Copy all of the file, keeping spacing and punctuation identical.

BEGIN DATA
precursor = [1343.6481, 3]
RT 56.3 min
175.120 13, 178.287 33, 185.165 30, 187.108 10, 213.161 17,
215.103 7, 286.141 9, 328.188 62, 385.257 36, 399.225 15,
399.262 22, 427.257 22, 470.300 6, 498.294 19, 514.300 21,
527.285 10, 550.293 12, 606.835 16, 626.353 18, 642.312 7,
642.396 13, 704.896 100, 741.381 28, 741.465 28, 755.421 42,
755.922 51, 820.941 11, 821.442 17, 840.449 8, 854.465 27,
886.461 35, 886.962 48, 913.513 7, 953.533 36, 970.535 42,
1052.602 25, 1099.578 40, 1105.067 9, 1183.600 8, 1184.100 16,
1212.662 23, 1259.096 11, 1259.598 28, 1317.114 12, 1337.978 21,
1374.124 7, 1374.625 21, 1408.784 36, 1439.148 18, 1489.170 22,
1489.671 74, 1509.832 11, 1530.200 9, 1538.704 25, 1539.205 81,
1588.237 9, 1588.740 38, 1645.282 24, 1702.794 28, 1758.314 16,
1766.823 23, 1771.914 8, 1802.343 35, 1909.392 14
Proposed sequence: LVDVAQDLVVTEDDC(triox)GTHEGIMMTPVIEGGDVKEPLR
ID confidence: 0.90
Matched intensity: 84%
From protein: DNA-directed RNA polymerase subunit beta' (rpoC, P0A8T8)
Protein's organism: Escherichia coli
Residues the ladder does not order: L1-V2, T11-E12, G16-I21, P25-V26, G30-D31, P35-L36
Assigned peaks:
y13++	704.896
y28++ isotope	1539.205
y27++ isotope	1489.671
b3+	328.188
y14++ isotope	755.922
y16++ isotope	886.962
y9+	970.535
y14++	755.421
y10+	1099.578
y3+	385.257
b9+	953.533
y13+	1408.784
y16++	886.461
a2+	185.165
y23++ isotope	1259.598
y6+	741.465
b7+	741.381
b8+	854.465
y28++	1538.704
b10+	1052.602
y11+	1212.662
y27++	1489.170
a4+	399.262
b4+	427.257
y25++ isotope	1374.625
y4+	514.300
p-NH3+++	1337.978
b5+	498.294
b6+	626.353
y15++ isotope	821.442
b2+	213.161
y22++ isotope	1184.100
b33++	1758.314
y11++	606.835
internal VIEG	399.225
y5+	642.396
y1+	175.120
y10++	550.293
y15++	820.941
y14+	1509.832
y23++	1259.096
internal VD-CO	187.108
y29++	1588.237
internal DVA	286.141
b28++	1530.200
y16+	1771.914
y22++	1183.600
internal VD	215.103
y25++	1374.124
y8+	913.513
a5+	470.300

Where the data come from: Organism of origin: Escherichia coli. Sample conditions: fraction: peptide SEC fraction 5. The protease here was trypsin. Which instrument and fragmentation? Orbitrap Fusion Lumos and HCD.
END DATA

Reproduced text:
precursor = [1343.6481, 3]
RT 56.3 min
175.120 13, 178.287 33, 185.165 30, 187.108 10, 213.161 17,
215.103 7, 286.141 9, 328.188 62, 385.257 36, 399.225 15,
399.262 22, 427.257 22, 470.300 6, 498.294 19, 514.300 21,
527.285 10, 550.293 12, 606.835 16, 626.353 18, 642.312 7,
642.396 13, 704.896 100, 741.381 28, 741.465 28, 755.421 42,
755.922 51, 820.941 11, 821.442 17, 840.449 8, 854.465 27,
886.461 35, 886.962 48, 913.513 7, 953.533 36, 970.535 42,
1052.602 25, 1099.578 40, 1105.067 9, 1183.600 8, 1184.100 16,
1212.662 23, 1259.096 11, 1259.598 28, 1317.114 12, 1337.978 21,
1374.124 7, 1374.625 21, 1408.784 36, 1439.148 18, 1489.170 22,
1489.671 74, 1509.832 11, 1530.200 9, 1538.704 25, 1539.205 81,
1588.237 9, 1588.740 38, 1645.282 24, 1702.794 28, 1758.314 16,
1766.823 23, 1771.914 8, 1802.343 35, 1909.392 14
Proposed sequence: LVDVAQDLVVTEDDC(triox)GTHEGIMMTPVIEGGDVKEPLR
ID confidence: 0.90
Matched intensity: 84%
From protein: DNA-directed RNA polymerase subunit beta' (rpoC, P0A8T8)
Protein's organism: Escherichia coli
Residues the ladder does not order: L1-V2, T11-E12, G16-I21, P25-V26, G30-D31, P35-L36
Assigned peaks:
y13++	704.896
y28++ isotope	1539.205
y27++ isotope	1489.671
b3+	328.188
y14++ isotope	755.922
y16++ isotope	886.962
y9+	970.535
y14++	755.421
y10+	1099.578
y3+	385.257
b9+	953.533
y13+	1408.784
y16++	886.461
a2+	185.165
y23++ isotope	1259.598
y6+	741.465
b7+	741.381
b8+	854.465
y28++	1538.704
b10+	1052.602
y11+	1212.662
y27++	1489.170
a4+	399.262
b4+	427.257
y25++ isotope	1374.625
y4+	514.300
p-NH3+++	1337.978
b5+	498.294
b6+	626.353
y15++ isotope	821.442
b2+	213.161
y22++ isotope	1184.100
b33++	1758.314
y11++	606.835
internal VIEG	399.225
y5+	642.396
y1+	175.120
y10++	550.293
y15++	820.941
y14+	1509.832
y23++	1259.096
internal VD-CO	187.108
y29++	1588.237
internal DVA	286.141
b28++	1530.200
y16+	1771.914
y22++	1183.600
internal VD	215.103
y25++	1374.124
y8+	913.513
a5+	470.300

Where the data come from: Organism of origin: Escherichia coli. Sample conditions: fraction: peptide SEC fraction 5. The protease here was trypsin. Which instrument and fragmentation? Orbitrap Fusion Lumos and HCD.